House passes legislation to strengthen federal cybersecurity workforce | #government | #hacking | #cyberattack

The House on Wednesday passed bipartisan legislation aimed at strengthening the federal cybersecurity workforce, an issue that has garnered support following a year of massive information security incidents. 

The Federal Rotational Cyber Workforce Program Act, sponsored by Reps. Ro KhannaRohit (Ro) KhannaLeft warns Pelosi they’ll take down Biden infrastructure bill House passes sweeping defense policy bill Overnight Defense & National Security — Iron Dome funding clears House MORE (D-Calif.) and Nancy MaceNancy MaceLawmakers making Instagram appearance before Free Britney rally at Capitol GOP seeks to keep spotlight on Afghanistan as Dems advance Biden’s .5T spending plan At least 90,000 students have had to quarantine because of COVID-19 so far this school year MORE (R-S.C.), would establish a program to allow cybersecurity professionals to rotate through multiple federal agencies and enhance their expertise. 

The bill would also encourage federal agency leaders to identify cybersecurity positions that can be rotated through government, and give the Office of Personnel Management (OPM) jurisdiction over the Federal Rotational Cyber Workforce Program. 

The bill was approved by the House by a vote of 410-15. 

“We have to make sure that our government is protected from increasing cyberattacks,” Khanna said Wednesday in a statement provided to The Hill. “That doesn’t just mean ensuring the Pentagon and the Department of Defense are well-equipped to tackle these threats. It means ensuring that we have a comprehensive approach to cybersecurity implemented across all of our federal agencies.”

“My bipartisan bill with Representative Mace will rotate current federal workers through different agencies to help develop a consistent cyber response and retain top professionals,” he said. 

Mace stressed in a separate statement issued Wednesday that “cyber security is national security.”

“We’ve all seen just how much damage can be done to our economy and infrastructure when we don’t take it seriously,” Mace said. “In fact, just last year 11 federal agencies were hacked by a group affiliated with Russia. Our cyber security challenges are dramatically increasing. I’d like to thank Rep. Ro Khanna for working with me to get this bill through the House, and I urge the Senate to send it to President BidenJoe BidenVaccination increase includes largest Republican gain since April: Gallup Power grab? The Federal Reserve soon may be our only bank Ford asking salaried workers for vaccination status MORE‘s desk as soon as possible.”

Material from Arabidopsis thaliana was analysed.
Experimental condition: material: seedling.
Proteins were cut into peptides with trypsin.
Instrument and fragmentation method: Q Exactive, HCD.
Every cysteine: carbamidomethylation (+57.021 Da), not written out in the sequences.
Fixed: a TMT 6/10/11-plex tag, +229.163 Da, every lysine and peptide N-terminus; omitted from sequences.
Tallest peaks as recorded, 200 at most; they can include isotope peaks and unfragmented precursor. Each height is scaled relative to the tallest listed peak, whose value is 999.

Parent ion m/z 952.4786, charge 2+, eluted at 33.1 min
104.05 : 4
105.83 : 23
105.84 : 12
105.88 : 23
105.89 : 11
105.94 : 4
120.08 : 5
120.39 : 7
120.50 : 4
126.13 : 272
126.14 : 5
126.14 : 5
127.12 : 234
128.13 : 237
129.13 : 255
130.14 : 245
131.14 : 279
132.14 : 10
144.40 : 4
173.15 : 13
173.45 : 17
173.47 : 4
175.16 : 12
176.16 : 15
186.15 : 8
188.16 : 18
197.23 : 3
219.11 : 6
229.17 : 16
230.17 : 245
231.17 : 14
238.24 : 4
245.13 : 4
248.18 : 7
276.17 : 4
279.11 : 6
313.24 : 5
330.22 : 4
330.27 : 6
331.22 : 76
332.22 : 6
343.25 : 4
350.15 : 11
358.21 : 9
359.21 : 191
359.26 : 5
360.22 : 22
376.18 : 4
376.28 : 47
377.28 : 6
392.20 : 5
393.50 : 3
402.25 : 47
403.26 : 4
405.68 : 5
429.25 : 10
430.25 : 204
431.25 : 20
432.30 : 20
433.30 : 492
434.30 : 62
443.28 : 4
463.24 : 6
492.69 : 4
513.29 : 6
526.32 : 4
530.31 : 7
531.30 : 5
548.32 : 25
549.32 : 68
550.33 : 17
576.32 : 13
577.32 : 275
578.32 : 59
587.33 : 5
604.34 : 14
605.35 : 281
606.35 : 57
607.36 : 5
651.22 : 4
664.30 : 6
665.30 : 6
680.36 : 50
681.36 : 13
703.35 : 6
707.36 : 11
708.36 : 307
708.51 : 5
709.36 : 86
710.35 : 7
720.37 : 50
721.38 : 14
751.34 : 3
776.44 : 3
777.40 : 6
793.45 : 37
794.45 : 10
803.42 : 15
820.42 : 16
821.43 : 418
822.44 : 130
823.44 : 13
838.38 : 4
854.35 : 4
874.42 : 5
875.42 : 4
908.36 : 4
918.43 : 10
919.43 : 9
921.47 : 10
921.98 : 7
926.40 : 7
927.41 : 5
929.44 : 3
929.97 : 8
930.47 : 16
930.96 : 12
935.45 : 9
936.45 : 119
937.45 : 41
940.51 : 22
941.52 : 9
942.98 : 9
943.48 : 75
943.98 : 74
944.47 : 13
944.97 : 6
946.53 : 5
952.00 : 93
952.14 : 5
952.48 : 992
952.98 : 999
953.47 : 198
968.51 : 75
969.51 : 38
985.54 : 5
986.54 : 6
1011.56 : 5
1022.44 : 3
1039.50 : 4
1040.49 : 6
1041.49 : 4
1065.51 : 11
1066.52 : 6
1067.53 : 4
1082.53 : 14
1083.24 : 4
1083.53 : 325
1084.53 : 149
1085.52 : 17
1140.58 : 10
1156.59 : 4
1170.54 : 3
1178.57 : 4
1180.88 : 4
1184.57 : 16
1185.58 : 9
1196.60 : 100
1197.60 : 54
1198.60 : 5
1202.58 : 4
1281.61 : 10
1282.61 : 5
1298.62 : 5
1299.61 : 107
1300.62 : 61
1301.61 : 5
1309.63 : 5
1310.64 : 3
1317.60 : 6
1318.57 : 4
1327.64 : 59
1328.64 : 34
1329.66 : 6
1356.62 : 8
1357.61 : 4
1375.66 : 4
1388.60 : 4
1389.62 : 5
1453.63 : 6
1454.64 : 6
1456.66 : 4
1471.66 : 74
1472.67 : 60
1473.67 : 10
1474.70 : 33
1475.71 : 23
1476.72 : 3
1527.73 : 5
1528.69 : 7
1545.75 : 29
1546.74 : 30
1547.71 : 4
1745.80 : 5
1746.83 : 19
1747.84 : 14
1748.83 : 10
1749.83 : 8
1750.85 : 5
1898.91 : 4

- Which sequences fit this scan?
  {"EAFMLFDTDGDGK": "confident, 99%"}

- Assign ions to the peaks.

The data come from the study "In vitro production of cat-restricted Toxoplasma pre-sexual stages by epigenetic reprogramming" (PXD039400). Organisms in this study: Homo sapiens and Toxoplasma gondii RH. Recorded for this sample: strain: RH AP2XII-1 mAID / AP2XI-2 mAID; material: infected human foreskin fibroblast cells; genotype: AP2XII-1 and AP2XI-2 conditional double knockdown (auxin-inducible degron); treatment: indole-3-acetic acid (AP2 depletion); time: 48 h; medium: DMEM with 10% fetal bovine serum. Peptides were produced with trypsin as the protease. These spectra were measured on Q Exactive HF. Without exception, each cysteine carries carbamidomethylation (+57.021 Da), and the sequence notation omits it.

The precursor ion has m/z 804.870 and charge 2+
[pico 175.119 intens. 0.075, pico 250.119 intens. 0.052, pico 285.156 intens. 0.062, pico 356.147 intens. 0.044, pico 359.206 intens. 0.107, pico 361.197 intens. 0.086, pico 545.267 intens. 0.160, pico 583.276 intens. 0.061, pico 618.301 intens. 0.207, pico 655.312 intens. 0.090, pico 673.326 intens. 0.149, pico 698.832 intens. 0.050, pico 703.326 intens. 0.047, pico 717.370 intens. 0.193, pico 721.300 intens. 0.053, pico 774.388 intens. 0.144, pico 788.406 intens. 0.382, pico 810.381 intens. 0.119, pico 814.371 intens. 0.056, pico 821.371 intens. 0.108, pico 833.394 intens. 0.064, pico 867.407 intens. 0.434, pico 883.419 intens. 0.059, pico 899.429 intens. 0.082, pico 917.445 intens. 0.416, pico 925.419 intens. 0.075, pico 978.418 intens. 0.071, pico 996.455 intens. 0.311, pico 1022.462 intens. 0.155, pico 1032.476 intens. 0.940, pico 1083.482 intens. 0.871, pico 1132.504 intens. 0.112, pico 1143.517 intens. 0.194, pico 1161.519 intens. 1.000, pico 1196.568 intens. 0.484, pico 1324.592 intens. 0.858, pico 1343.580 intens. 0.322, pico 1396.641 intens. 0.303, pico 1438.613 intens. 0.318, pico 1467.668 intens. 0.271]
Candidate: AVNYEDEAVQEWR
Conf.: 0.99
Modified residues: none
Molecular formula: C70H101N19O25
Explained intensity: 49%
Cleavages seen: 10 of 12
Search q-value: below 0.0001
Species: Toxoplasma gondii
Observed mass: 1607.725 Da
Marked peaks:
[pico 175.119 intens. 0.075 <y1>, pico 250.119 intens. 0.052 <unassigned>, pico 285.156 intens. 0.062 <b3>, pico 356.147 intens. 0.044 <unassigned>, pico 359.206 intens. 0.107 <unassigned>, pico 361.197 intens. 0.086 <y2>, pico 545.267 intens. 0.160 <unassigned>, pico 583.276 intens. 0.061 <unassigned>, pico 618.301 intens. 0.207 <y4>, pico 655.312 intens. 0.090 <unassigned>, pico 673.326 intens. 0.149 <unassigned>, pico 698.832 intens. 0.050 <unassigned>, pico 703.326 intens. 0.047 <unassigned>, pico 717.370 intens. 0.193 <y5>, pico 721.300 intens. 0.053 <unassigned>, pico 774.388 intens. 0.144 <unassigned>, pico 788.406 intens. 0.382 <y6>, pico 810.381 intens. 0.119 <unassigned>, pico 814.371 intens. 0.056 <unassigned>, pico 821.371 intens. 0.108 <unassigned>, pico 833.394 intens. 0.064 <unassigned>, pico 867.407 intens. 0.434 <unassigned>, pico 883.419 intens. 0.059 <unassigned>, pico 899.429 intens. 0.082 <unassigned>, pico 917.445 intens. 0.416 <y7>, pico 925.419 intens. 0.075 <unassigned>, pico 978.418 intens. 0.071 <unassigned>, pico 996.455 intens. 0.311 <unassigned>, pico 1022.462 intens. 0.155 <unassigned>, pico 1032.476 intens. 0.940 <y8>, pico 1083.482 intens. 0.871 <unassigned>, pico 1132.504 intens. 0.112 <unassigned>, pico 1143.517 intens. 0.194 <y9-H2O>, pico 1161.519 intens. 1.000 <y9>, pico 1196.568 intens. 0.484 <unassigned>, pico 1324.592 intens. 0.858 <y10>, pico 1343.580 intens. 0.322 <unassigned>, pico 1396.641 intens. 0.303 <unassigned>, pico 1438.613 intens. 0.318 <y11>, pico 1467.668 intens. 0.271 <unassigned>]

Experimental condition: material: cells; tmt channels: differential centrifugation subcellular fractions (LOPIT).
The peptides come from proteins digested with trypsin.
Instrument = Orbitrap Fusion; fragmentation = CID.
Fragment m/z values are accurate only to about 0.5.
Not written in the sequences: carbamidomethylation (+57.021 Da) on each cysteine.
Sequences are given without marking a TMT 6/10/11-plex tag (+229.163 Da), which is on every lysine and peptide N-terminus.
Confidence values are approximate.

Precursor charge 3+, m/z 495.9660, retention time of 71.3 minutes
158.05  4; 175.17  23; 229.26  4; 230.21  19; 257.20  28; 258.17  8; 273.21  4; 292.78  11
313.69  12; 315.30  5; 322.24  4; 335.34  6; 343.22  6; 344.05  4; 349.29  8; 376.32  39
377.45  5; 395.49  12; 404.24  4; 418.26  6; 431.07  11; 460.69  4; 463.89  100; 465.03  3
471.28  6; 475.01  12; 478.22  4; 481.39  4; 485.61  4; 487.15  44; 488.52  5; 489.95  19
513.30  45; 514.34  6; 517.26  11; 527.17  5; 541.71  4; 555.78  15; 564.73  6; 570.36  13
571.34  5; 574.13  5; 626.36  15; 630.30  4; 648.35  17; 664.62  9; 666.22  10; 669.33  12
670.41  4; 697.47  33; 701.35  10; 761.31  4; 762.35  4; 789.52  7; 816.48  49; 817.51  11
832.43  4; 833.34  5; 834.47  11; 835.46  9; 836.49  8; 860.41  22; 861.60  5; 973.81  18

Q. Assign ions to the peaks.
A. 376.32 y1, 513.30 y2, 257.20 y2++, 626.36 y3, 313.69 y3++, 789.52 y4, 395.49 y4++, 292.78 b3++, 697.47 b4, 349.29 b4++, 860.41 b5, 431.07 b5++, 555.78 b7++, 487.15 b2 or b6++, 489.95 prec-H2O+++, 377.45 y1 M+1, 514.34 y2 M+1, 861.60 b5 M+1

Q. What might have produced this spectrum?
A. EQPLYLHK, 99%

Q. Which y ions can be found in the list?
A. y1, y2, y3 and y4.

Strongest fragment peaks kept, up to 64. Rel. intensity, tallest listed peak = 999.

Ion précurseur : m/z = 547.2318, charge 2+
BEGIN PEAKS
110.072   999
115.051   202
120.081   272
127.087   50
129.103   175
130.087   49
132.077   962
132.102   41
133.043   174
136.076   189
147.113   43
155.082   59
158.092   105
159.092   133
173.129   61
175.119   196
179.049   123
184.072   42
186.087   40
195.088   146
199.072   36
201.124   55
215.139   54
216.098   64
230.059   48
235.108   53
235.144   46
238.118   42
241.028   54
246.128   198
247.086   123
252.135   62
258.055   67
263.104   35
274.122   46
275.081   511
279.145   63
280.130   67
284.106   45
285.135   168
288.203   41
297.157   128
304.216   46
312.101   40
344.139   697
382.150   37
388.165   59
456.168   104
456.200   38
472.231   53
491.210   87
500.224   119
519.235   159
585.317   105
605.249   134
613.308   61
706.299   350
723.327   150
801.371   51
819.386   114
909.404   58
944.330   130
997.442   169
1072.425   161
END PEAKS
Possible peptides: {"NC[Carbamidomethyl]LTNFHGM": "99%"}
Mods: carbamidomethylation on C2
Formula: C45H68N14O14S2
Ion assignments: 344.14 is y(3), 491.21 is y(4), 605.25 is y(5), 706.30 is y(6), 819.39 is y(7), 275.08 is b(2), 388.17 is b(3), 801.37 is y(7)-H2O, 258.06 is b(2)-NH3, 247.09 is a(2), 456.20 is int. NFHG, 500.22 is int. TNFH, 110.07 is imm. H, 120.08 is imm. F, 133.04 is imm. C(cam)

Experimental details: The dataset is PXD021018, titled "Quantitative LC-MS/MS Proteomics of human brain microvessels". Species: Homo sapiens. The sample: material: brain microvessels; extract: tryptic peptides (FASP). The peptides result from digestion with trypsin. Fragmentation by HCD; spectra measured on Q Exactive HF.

The bill was previously approved by the Senate in 2019, but failed to get a vote in the House. Senate Homeland Security and Governmental Affairs Committee Chairman Gary PetersGary PetersHillicon Valley — Presented by Ericsson — Bill would give some groups 24 hours to report ransomware payments Senators roll out bill giving organizations 24 hours to report ransomware attack payments Hillicon Valley — Presented by Xerox — Officials want action on cyberattacks MORE (D-Mich.), along with Sens. Jacky RosenJacklyn (Jacky) Sheryl RosenHeller won’t say if Biden won election Former Sen. Heller to run for Nevada governor Photos of the Week: Infrastructure vote, India floods and a bear MORE (D-Nev.) and John HoevenJohn Henry HoevenThe 19 GOP senators who voted for the T infrastructure bill The Hill’s 12:30 Report – Presented by Facebook – US gymnast wins all-around gold as Simone Biles cheers from the stands The Hill’s Morning Report – Presented by Facebook – A huge win for Biden, centrist senators MORE (R-N.D.) reintroduced the bill in the Senate earlier this year, where it was passed as part of the U.S. Innovation and Competition Act in June. 

The bill was reintroduced in both chambers of Congress amid escalating major cybersecurity incidents, including the SolarWinds hack that allowed Russian government-backed hackers to compromise numerous U.S. federal agencies, along with ransomware attacks on companies including Colonial Pipeline and meat producer JBS USA.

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